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Cotance, the European Confederation of National Tanners’ Associations, says it has called on the European Commission to take appropriate action in the case of Nike’s “Flyleather” campaign.
Cotance says the term “FlyLeather”, as promoted by international sportswear giant Nike, is illegal in several EU member countries, “where legislation or standards prevent consumers from deceptive commercial practices and the leather industry from free riding its heritage”. Cotance calls on the European Commission to take appropriate corrective action, where EU legal rules are in place for ensuring correct footwear labelling and preventing unfair commercial practices.
“The ‘FlyLeather’ campaign constitutes a challenge not only to EU labelling and fair trade rules, but also to the EU Environmental Footprinting initiative whose methodology has been ignored, rendering futile the three-year pilot phase for product category rules in the leather and footwear sectors”, says Cotance in a statement.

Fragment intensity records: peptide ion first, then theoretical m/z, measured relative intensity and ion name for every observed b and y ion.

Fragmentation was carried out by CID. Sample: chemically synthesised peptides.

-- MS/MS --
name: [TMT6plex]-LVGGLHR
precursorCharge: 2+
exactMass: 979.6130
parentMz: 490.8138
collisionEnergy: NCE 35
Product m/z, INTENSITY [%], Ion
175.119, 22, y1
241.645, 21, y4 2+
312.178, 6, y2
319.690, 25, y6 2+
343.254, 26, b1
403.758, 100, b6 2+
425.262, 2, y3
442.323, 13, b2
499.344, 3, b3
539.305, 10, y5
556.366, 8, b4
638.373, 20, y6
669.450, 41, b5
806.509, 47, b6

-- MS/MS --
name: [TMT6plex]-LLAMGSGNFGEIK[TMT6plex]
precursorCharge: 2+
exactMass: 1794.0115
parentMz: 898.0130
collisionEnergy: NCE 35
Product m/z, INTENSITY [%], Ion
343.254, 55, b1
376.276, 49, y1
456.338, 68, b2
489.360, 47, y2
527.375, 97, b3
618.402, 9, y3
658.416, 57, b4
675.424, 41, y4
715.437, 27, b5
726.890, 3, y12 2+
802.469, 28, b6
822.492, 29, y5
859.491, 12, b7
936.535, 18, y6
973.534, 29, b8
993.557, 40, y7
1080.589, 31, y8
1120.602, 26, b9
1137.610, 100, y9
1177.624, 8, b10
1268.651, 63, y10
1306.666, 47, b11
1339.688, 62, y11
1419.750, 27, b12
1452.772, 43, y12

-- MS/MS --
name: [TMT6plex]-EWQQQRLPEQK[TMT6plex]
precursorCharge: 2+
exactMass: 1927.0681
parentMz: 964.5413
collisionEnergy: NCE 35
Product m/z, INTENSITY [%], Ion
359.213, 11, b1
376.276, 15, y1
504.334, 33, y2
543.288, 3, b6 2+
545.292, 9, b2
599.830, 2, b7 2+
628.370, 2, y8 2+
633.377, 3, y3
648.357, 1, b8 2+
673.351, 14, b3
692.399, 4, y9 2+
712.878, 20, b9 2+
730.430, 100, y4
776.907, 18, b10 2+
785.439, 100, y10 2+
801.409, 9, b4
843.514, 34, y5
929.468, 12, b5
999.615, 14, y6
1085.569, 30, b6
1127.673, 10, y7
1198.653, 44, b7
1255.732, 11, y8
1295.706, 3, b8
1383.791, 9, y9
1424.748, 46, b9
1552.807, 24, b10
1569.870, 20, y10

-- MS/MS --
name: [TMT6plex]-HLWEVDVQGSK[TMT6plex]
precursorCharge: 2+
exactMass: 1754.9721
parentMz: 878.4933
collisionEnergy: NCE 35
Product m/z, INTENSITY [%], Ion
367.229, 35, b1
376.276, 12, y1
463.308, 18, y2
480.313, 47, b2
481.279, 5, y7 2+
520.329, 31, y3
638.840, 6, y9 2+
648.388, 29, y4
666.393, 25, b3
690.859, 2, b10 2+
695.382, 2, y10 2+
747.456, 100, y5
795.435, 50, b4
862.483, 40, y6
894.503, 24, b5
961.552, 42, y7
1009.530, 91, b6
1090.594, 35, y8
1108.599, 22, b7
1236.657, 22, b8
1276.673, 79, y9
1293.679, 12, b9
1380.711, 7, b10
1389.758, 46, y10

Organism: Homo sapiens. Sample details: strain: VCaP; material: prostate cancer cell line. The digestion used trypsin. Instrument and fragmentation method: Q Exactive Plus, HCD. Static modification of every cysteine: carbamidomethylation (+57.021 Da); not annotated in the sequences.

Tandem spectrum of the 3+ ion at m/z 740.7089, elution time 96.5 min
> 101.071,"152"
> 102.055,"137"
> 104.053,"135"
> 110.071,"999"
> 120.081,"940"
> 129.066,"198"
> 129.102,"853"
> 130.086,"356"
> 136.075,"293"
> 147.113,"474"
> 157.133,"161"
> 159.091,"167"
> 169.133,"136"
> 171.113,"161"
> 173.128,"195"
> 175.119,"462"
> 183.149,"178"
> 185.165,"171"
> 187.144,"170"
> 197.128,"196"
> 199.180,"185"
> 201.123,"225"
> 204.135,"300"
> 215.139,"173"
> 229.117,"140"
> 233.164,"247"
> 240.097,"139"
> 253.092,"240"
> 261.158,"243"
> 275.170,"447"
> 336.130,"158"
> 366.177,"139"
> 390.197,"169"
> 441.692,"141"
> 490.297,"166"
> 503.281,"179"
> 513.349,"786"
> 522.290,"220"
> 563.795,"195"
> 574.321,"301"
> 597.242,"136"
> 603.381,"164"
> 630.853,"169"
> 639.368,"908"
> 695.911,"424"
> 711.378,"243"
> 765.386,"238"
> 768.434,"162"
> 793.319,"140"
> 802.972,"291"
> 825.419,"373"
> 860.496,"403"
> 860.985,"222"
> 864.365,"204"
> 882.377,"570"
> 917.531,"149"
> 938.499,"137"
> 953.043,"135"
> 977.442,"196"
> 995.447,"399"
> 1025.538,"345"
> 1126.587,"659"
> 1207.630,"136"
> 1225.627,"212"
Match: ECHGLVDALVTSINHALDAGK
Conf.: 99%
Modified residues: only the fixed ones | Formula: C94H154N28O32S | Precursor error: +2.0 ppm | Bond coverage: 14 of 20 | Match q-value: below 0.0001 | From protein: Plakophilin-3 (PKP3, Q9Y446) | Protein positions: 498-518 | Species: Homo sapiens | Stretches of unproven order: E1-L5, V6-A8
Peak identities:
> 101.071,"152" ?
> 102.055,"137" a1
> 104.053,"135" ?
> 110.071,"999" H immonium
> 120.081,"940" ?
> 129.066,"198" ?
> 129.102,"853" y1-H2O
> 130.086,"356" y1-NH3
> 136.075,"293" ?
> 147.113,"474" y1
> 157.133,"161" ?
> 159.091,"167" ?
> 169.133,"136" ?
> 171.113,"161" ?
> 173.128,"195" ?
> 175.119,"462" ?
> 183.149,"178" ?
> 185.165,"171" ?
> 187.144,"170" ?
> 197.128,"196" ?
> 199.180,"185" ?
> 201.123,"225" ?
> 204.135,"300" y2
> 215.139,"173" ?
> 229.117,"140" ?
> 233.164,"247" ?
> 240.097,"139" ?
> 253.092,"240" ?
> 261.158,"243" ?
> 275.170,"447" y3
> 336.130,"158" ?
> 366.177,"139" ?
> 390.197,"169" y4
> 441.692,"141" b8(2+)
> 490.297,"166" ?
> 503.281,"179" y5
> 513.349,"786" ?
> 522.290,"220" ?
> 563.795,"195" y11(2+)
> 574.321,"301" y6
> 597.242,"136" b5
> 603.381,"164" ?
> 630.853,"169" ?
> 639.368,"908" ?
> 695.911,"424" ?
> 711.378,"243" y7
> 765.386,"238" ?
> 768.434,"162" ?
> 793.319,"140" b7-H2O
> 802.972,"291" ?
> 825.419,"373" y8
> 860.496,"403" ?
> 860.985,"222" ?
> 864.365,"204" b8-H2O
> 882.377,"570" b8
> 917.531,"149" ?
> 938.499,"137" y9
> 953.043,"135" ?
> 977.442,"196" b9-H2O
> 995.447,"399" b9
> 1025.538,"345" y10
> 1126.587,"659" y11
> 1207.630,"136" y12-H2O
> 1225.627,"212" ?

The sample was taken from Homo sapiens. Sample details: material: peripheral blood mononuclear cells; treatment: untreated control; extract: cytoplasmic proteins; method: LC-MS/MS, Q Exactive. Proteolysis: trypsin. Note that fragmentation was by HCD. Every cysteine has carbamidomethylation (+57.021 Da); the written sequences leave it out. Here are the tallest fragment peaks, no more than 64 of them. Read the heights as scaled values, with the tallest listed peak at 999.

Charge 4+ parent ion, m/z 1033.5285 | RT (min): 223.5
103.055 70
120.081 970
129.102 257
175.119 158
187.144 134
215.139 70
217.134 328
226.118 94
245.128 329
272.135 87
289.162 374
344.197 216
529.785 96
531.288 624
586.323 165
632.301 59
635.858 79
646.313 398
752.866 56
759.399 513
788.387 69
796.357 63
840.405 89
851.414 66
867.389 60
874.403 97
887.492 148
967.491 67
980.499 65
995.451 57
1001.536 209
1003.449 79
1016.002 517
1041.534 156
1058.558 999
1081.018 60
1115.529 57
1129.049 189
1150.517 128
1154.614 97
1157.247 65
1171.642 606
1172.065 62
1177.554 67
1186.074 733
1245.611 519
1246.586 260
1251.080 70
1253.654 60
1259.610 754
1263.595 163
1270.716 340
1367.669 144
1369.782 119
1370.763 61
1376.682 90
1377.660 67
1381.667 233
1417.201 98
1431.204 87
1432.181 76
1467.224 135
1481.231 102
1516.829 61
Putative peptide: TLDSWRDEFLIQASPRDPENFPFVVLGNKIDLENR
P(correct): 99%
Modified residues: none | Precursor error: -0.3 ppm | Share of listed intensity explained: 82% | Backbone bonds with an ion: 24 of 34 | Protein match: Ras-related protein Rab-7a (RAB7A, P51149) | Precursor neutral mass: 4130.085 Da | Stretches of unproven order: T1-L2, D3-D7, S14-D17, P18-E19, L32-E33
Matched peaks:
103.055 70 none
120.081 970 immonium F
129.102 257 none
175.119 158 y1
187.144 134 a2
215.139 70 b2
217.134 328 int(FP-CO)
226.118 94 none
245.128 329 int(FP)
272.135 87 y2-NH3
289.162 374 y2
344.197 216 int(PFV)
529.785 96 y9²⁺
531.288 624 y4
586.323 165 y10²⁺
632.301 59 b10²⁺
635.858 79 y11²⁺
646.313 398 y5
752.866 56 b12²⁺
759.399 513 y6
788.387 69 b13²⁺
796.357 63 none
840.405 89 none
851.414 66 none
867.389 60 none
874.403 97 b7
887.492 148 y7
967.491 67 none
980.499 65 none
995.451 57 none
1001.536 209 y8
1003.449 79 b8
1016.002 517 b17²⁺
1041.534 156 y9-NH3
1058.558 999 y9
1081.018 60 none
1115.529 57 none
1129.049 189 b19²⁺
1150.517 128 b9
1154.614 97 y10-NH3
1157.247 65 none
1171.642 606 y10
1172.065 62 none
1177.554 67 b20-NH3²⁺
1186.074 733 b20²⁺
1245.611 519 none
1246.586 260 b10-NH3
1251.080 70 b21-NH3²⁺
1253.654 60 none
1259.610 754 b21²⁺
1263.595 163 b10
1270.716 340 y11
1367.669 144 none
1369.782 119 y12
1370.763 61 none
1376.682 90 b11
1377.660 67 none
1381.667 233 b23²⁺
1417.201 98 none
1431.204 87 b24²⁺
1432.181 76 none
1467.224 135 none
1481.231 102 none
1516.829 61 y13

On October 6, national tanner association representatives from Italy, Spain, France, UK, Germany, Portugal, Austria and Sweden met in Milan, for its Autumn Cotance council meeting. Topics discussed included “leather authenticity”. Earlier this year, a Paper was submitted to the European Commission requesting regulatory action for uniform leather authenticity rules in the EU; a legitimate right of protection against the misuse of the term “leather”, and protection against deceptive commercial practices that avoid disclosing the true composition of the products purchased by consumers.
Based on the recent examples of the EU dairy industry, whereby purely plant-based products such as soya or tofu cannot, in principle, be marketed with dairy related descriptions such as ‘milk’, ‘cream’, ‘butter’, ‘cheese’ or ‘yoghurt’, Cotance demands that the leather sector also benefit from such legal protection.